Issue No. 09 - September (2006 vol. 39)
DOI Bookmark: http://doi.ieeecomputersociety.org/10.1109/MC.2006.318
Business intelligence has long offered the promise of letting companies gather, store, access, and analyze huge amounts of data so that they can make better decisions regarding customers, suppliers, employees, logistics, and infrastructure.
However, BI has had shortcomings that made it unattractive to many companies. For example, the technology's complexity often made it expensive and usable only by technically savvy specialists.
BI often took a long time to yield analyses, making the data unsuitable for real-time usage or short-term projects. In addition, the technology didn't always integrate well with other applications. This made using the data collected by those applications difficult.
Now, however, BI is changing. For example, some applications have interfaces that are simple enough for a broad range of employees to use. In addition, some implementations work quickly enough for real-time purposes.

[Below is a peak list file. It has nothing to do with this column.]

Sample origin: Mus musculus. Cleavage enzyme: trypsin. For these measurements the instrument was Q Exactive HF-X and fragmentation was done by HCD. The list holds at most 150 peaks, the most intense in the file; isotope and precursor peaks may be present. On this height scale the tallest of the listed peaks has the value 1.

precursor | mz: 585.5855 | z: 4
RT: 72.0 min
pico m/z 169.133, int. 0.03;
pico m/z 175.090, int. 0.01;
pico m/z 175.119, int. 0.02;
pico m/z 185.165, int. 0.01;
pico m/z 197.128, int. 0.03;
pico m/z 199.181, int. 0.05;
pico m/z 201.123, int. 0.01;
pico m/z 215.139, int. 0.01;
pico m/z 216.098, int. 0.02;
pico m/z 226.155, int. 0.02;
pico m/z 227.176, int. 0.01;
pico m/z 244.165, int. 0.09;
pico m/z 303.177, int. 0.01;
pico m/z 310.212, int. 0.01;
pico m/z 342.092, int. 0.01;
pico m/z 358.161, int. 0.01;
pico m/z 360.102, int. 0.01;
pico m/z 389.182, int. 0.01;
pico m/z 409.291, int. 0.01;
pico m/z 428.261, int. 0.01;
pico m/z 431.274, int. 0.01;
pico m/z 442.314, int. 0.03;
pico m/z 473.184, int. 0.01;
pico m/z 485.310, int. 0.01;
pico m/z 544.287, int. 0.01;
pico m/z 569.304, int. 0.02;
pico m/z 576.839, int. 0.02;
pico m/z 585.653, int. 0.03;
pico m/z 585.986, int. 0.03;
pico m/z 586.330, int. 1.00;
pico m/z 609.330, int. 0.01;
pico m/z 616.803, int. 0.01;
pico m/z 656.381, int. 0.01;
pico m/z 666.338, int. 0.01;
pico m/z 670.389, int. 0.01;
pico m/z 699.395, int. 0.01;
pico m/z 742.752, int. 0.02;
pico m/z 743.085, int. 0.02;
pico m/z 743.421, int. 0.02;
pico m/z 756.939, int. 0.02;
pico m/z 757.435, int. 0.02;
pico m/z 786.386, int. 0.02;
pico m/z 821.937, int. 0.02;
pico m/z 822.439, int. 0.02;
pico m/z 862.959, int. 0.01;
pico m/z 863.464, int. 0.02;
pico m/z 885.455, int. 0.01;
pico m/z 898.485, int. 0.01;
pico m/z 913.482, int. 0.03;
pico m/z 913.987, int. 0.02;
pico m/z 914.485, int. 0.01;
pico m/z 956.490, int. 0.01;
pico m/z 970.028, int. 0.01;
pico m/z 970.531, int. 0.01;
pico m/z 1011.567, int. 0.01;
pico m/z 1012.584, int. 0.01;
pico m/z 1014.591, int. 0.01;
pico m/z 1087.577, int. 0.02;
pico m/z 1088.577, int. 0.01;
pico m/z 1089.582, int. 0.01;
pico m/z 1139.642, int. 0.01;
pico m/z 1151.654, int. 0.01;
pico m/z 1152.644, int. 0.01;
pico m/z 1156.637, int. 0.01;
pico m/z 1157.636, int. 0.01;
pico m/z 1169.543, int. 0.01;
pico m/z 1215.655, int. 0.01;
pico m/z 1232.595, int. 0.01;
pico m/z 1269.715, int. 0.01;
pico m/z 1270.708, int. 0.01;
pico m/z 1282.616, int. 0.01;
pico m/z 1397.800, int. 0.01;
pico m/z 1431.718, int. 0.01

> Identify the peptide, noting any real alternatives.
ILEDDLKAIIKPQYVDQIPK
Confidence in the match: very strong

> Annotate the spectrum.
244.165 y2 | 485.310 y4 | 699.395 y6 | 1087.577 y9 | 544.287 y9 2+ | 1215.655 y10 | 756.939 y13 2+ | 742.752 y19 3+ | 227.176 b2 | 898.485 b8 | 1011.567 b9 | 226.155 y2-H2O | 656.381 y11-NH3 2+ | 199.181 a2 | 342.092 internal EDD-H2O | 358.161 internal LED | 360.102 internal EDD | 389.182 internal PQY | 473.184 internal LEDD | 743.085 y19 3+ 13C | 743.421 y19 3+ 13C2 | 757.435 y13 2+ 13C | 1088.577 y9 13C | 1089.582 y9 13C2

Additional improvements include vendors using less expensive licensing models and BI being able to integrate into other corporate applications, said Michael Smith, Microsoft's director of marketing for Office Business Applications. In fact, vendors such as IBM, Microsoft, Oracle, and SAP are integrating BI into some of their core products.
The technology is now a hotter commodity than ever. A recent survey of US chief information officers by Gartner, a market research firm, found that companies plan to make BI a top priority in 2006, increasing the budget for the technology an average of 4.8 percent at a time when many other corporate activities' budgets are shrinking or staying the same.
"BI has replaced security as the number one concern," said Gartner analyst Mark Beyer.
As Figure 1 shows, IDC, a market research firm, predicts BI's popularity will increase considerably faster than it has in the past.
Nevertheless, the technology faces numerous ongoing challenges to future success, such as implementation cost and complexity.